How Did The Baked Alaska Get Its Name?

Baked Alaska, the dome-shaped dessert renowned for its grandiose appearance, has origin stories as diverse as its flavors and textures. The iconic cake, also known as "omelette norvégienne" or "glace au four" in French, garnered acclaim in the late 1800s. The etymology of the name "baked Alaska" is a subject of debate, but the most widely accepted explanation points to its association with the largest state in the U.S. Some believe it was inspired by the 1867 purchase of Alaska from Russia.

The concept of combining hot and cold elements in this context can be traced back to the 18th century. But it was French pastry chef Charles Ranhofer, who worked at Delmonico's Restaurant in New York City, who is often credited with popularizing the dish as we now know it. In the late 19th century, Delmonico's was a trendsetting establishment, responsible for everything from changing the way we set tables to introducing Delmonico steak.

Ranhofer was admired for his extravagant innovations. Indeed, as legend has it, journalist George Sala enjoyed the cake and affirmed, "The 'Alaska' is a baked ice. The nucleus or core of the entremets is an ice cream surrounded by an envelope of carefully whipped cream, which, just before the dainty dish is served, is popped into the oven or brought under the scorching influence of a red hot salamander," as recounted by NPR.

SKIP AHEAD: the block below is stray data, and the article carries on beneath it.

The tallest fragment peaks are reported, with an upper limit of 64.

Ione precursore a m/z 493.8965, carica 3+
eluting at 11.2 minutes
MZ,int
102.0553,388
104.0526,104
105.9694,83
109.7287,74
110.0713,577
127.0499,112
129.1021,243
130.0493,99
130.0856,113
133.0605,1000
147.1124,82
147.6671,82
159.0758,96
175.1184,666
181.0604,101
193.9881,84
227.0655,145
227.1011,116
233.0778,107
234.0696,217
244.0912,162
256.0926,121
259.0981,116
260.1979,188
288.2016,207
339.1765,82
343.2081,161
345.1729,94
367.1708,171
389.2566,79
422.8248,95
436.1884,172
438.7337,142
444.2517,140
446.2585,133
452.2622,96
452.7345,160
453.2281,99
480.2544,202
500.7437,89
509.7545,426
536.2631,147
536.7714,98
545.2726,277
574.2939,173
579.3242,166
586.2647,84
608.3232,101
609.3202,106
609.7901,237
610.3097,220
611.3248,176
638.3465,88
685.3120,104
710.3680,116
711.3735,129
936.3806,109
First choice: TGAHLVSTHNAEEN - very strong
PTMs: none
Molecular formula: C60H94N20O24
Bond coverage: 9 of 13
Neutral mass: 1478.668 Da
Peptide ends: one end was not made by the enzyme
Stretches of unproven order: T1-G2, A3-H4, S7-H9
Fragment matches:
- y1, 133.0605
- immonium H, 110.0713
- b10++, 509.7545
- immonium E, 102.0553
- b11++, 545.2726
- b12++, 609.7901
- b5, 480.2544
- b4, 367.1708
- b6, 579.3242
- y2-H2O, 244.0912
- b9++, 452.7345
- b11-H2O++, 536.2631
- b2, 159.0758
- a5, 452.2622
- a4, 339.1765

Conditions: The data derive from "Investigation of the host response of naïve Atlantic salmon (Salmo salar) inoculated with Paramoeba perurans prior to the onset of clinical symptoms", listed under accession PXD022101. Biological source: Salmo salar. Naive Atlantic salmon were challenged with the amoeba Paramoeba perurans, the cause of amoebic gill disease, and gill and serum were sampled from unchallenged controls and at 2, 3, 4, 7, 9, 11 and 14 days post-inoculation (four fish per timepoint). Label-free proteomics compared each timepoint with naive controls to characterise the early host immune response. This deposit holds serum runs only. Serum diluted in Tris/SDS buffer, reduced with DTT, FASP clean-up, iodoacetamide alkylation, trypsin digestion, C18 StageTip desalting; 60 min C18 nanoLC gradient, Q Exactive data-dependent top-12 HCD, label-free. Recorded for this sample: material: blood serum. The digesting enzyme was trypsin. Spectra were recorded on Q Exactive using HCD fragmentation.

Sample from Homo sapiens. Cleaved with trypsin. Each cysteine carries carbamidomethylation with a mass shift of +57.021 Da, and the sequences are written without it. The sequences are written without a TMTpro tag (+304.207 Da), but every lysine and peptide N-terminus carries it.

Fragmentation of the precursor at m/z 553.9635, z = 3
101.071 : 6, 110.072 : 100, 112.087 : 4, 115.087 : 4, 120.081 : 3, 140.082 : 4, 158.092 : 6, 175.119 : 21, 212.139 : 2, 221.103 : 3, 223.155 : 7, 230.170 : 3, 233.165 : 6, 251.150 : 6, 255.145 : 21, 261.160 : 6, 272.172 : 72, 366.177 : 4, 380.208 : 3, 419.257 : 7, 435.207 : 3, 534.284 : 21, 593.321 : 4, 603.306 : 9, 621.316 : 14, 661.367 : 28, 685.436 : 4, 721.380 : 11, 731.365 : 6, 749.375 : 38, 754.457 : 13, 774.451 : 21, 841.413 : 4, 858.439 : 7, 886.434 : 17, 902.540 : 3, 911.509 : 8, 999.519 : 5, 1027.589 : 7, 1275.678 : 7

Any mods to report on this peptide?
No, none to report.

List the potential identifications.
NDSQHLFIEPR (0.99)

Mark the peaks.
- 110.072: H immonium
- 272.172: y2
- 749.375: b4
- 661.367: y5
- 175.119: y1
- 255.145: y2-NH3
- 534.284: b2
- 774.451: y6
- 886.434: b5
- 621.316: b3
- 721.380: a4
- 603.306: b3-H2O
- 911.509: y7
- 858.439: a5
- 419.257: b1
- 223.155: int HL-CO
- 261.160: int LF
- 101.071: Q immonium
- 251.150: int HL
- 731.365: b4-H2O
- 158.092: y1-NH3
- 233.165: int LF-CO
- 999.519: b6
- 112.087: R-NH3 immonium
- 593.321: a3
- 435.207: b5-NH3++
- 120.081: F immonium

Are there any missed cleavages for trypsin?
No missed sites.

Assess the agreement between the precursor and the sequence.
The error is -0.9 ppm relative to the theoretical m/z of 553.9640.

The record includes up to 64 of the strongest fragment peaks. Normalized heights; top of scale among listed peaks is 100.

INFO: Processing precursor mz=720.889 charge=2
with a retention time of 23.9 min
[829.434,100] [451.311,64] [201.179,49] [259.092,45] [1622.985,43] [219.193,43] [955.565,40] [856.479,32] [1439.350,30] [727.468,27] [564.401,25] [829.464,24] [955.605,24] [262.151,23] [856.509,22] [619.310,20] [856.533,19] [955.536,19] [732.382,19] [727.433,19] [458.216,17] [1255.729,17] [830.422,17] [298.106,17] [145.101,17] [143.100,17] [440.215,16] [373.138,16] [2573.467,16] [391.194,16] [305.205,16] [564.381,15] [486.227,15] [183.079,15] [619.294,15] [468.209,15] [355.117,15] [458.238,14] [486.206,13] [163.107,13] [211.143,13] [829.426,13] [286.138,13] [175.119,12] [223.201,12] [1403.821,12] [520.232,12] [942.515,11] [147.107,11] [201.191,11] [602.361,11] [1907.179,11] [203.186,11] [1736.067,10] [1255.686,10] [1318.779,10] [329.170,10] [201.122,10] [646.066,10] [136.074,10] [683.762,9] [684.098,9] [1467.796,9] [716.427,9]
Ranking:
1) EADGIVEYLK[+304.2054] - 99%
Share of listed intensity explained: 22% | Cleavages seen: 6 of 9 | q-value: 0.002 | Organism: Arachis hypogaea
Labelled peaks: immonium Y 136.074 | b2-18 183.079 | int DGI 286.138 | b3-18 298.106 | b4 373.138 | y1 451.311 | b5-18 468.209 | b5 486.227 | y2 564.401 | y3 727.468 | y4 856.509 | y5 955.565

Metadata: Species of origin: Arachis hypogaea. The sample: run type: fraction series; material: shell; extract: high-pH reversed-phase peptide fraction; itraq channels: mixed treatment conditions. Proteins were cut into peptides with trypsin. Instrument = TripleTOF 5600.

Baked Alaska's name has murky origins

A baked Alaska recipe consists of three key components: ice cream, cake, and a crisp golden meringue coating. The sponge cake base is topped with a molded hemisphere of ice cream, and then baked Alaska's signature trait (the meringue) is cooked and browned either in the oven or with a kitchen torch. So, why doesn't the ice cream in a baked Alaska melt?

The meringue insulates the ice cream to prevent it from melting and creates a visually striking outer shell. This contrast in temperatures accounts for the title of the recipe for the ice cream-filled cake found in Charles Ranhofer's 1894 cookbook, "The Epicurean." Its witty title, "Alaska, Florida," alludes to the climate difference between the Last Frontier and the Sunshine State, embodied by the frozen dairy product and warm meringue.

As is appropriate for the woman who eliminated the vagueness of measurements in recipes, it was Fannie Farmer who finally established the name we use today. The first recipe with the exact name "baked Alaska" appeared in "The Original Fannie Farmer 1896 Cookbook." Baked Alaska's fame continued to rise in the 20th century as it became a staple at upscale restaurants and dinner parties. Its theatrical presentation and the thrill of cutting through the toasted meringue to reveal the miraculously preserved ice cream core proved to have enduring allure. Although something of a retro treat now, baked Alaska has withstood the test of time, despite the ambiguity of its roots.